Soft-Proofing Controls

If you're sane, you probably want to get some sense of what your images are going to look like before you commit to the $50,000 print run. There are three ways to proof your pictures: traditionally (print film negatives and create a laminated proof like a Matchprint), on a color printer (like one of the new breed of inkjet printers), or on screen. On screen? If you've been paying attention during this chapter, you know that you can set up your system well enough to start really trusting what you see on screen. Proofing images on screen is called soft-proofing, and Photoshop CS2 offers soft-proofing capabilities whose accuracy is limited only by the accuracy of the profiles involved.

In Photoshop CS2, soft-proofing has its own set of controls, separate from the Color Settings dialog box. These allow you to preview your output accurately, whether it's RGB or CMYK. This is a huge advantage for those of us who print to RGB devices like film recorders or to those photorealistic inkjet printers that pretend so assiduously to be RGB devices that we're forced to treat them as such. But soft-proofing is a big improvement for those of us who print CMYK too, because we can soft-proof different conversions to CMYK while we're still working in RGB, and have them accurately depicted on screen. (For example, you can quickly see how the same image would look on newsprint and in your glossy brochure.)

The Proof Colors command on the View menu lets you turn soft-proofing on and off. It even has the same keyboard shortcut, Command-Y, as the old CMYK Preview it replaces. But the real magic is in the Proof Setup submenu, which governs exactly what Proof Colors shows you (see Figure 5-29). The settings you make in Proof Setup are specific to the image window that's in the foreground when you make the settings, not to the image itself. This means that you can create several views of the same image (by choosing New View from the View menu), and apply different soft-proofing settings to each view, letting you see how the image will work in different output scenarios.

Figure 5-29. Soft-proofing controls

The default setting for Proof Colors (what you get if you don't change anything in the Proof Setup dialog box) works as follows:

  • It first simulates the conversion from the document's space to working CMYK, using the rendering Intent and Black Point Compensation settings specified in Color Settings.

  • It renders that simulation to the monitor using relative colorimetric rendering. If Black Point Compensation is turned on in Color Settings, it's also applied to the rendering from the proof space to the monitor.

This essentially duplicates the behavior of the old CMYK Preview, except that it's a bit more accurate (because it doesn't use an intermediate transformation from CMYK to working RGB; instead, it goes straight from working CMYK to the monitor).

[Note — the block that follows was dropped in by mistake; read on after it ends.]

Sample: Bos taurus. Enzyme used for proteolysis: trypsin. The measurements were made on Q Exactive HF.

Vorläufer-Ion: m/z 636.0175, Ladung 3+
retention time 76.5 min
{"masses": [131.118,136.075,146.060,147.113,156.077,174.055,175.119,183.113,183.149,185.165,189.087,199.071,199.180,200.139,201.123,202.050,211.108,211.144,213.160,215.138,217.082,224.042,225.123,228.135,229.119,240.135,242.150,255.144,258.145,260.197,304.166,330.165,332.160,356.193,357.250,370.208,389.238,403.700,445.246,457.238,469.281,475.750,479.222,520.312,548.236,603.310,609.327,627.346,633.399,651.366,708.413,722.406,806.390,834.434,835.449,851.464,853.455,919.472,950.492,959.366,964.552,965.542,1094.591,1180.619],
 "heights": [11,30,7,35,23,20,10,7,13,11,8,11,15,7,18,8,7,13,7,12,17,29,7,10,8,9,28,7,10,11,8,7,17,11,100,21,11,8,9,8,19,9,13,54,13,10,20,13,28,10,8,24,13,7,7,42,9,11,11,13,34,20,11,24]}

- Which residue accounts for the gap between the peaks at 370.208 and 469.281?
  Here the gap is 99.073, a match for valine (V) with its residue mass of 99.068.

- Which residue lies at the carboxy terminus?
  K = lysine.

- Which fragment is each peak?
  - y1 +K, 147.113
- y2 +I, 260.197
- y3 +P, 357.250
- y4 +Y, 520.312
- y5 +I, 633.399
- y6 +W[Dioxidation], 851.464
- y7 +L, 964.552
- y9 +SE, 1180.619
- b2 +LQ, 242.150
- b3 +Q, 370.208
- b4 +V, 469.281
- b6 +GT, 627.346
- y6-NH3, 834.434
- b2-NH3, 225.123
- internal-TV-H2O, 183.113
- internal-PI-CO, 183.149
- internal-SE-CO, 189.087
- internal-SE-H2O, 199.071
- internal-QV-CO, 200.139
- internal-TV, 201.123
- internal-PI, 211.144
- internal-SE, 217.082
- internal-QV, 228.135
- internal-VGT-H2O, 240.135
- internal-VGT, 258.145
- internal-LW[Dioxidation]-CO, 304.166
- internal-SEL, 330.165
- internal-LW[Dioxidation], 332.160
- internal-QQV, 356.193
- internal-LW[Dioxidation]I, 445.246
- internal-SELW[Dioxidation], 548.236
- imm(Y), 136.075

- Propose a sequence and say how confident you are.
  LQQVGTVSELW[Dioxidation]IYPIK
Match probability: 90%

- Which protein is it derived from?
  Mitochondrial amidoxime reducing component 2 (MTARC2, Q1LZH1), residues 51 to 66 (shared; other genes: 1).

However, to really unleash the power of the new soft-proofing features, you need to visit the Proof Setup dialog box, which gives you an unprecedented degree of control over your soft proofs.

Proof Setup Dialog Box

Proof Setup lets you independently control the rendering from the document's space to the proof space, and from the proof space to the screen. Ultimately, it allows you to preview accurately just about any conceivable kind of output for which you have a profile. You can open the Customize Proof Condition dialog box by choosing Custom from the Proof Setup submenu (under the View menu; see Figure 5-30).

Figure 5-30. Setting up your soft proof

Custom Proof Condition

The Custom Proof Condition menu lets you recall setups that you've saved in the special Proofing folder. (On Mac OS X, this is the Library/Applications Support/Adobe/Color/Proofing folder. In Windows, it's in the Program Files/Common Files/Adobe/Color/Proofing folder.) You can save proof setups anywhere on your hard disk by clicking Save, and load them by clicking the Load button, but the setups you save in the Proofing folder appear on the list automatically. (Even better, they also appear at the bottom of the Proof Setup submenu, where you can choose them directly.)

Device to Simulate

The Device to Simulate menu lets you specify the proofing space you want to simulate. You can choose any profile, but if you choose an input profile (for a scanner or digital camera), the Preserve Color Numbers checkbox becomes checked and dimmed, and all the other controls become unavailable. (We're not sure why you would choose an input profile, but we suppose it's nice to have the option.) Generally, you'll want to choose an RGB, CMYK, or grayscale output profile.

Preserve RGB/CMYK/Gray Numbers